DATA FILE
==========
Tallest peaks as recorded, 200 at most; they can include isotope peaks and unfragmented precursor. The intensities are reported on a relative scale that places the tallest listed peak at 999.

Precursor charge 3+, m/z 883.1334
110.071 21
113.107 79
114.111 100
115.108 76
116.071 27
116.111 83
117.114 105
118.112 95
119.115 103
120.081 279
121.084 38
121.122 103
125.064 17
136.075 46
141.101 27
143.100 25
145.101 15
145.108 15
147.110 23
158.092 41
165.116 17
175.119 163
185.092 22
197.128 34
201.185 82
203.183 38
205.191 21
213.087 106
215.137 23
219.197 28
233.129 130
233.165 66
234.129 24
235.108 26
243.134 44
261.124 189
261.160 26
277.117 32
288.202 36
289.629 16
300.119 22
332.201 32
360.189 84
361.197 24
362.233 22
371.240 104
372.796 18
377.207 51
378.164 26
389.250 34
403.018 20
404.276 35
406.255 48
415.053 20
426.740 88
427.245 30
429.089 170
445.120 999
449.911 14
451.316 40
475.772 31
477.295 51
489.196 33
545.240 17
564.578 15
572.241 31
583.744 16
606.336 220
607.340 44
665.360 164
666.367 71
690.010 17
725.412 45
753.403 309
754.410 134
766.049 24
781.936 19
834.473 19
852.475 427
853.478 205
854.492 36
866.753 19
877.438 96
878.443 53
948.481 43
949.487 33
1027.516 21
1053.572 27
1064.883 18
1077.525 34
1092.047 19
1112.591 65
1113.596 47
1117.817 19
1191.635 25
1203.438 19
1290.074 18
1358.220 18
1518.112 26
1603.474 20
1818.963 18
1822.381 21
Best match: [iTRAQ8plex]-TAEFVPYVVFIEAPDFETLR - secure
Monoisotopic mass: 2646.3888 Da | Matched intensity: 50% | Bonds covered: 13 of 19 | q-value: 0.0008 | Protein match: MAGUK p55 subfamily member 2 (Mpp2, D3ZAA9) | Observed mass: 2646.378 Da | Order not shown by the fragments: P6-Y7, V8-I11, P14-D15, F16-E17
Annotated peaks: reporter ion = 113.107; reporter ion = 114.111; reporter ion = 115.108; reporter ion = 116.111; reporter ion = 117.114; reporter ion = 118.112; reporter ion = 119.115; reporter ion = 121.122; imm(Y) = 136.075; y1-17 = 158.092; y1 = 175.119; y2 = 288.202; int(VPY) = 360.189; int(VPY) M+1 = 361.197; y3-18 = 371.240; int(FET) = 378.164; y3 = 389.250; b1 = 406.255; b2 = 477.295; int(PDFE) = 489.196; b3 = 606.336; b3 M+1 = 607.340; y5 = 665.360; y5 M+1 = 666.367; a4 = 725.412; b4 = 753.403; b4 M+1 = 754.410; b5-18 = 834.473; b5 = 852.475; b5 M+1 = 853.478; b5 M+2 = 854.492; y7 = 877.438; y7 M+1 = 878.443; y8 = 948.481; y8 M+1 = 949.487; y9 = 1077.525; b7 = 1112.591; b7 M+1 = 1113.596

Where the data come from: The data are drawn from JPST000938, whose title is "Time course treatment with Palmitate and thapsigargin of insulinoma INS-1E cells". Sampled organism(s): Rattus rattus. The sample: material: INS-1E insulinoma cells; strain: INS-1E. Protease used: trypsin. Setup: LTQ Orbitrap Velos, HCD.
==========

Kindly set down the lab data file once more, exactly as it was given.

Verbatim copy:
Tallest peaks as recorded, 200 at most; they can include isotope peaks and unfragmented precursor. The intensities are reported on a relative scale that places the tallest listed peak at 999.

Precursor charge 3+, m/z 883.1334
110.071 21
113.107 79
114.111 100
115.108 76
116.071 27
116.111 83
117.114 105
118.112 95
119.115 103
120.081 279
121.084 38
121.122 103
125.064 17
136.075 46
141.101 27
143.100 25
145.101 15
145.108 15
147.110 23
158.092 41
165.116 17
175.119 163
185.092 22
197.128 34
201.185 82
203.183 38
205.191 21
213.087 106
215.137 23
219.197 28
233.129 130
233.165 66
234.129 24
235.108 26
243.134 44
261.124 189
261.160 26
277.117 32
288.202 36
289.629 16
300.119 22
332.201 32
360.189 84
361.197 24
362.233 22
371.240 104
372.796 18
377.207 51
378.164 26
389.250 34
403.018 20
404.276 35
406.255 48
415.053 20
426.740 88
427.245 30
429.089 170
445.120 999
449.911 14
451.316 40
475.772 31
477.295 51
489.196 33
545.240 17
564.578 15
572.241 31
583.744 16
606.336 220
607.340 44
665.360 164
666.367 71
690.010 17
725.412 45
753.403 309
754.410 134
766.049 24
781.936 19
834.473 19
852.475 427
853.478 205
854.492 36
866.753 19
877.438 96
878.443 53
948.481 43
949.487 33
1027.516 21
1053.572 27
1064.883 18
1077.525 34
1092.047 19
1112.591 65
1113.596 47
1117.817 19
1191.635 25
1203.438 19
1290.074 18
1358.220 18
1518.112 26
1603.474 20
1818.963 18
1822.381 21
Best match: [iTRAQ8plex]-TAEFVPYVVFIEAPDFETLR - secure
Monoisotopic mass: 2646.3888 Da | Matched intensity: 50% | Bonds covered: 13 of 19 | q-value: 0.0008 | Protein match: MAGUK p55 subfamily member 2 (Mpp2, D3ZAA9) | Observed mass: 2646.378 Da | Order not shown by the fragments: P6-Y7, V8-I11, P14-D15, F16-E17
Annotated peaks: reporter ion = 113.107; reporter ion = 114.111; reporter ion = 115.108; reporter ion = 116.111; reporter ion = 117.114; reporter ion = 118.112; reporter ion = 119.115; reporter ion = 121.122; imm(Y) = 136.075; y1-17 = 158.092; y1 = 175.119; y2 = 288.202; int(VPY) = 360.189; int(VPY) M+1 = 361.197; y3-18 = 371.240; int(FET) = 378.164; y3 = 389.250; b1 = 406.255; b2 = 477.295; int(PDFE) = 489.196; b3 = 606.336; b3 M+1 = 607.340; y5 = 665.360; y5 M+1 = 666.367; a4 = 725.412; b4 = 753.403; b4 M+1 = 754.410; b5-18 = 834.473; b5 = 852.475; b5 M+1 = 853.478; b5 M+2 = 854.492; y7 = 877.438; y7 M+1 = 878.443; y8 = 948.481; y8 M+1 = 949.487; y9 = 1077.525; b7 = 1112.591; b7 M+1 = 1113.596

Where the data come from: The data are drawn from JPST000938, whose title is "Time course treatment with Palmitate and thapsigargin of insulinoma INS-1E cells". Sampled organism(s): Rattus rattus. The sample: material: INS-1E insulinoma cells; strain: INS-1E. Protease used: trypsin. Setup: LTQ Orbitrap Velos, HCD.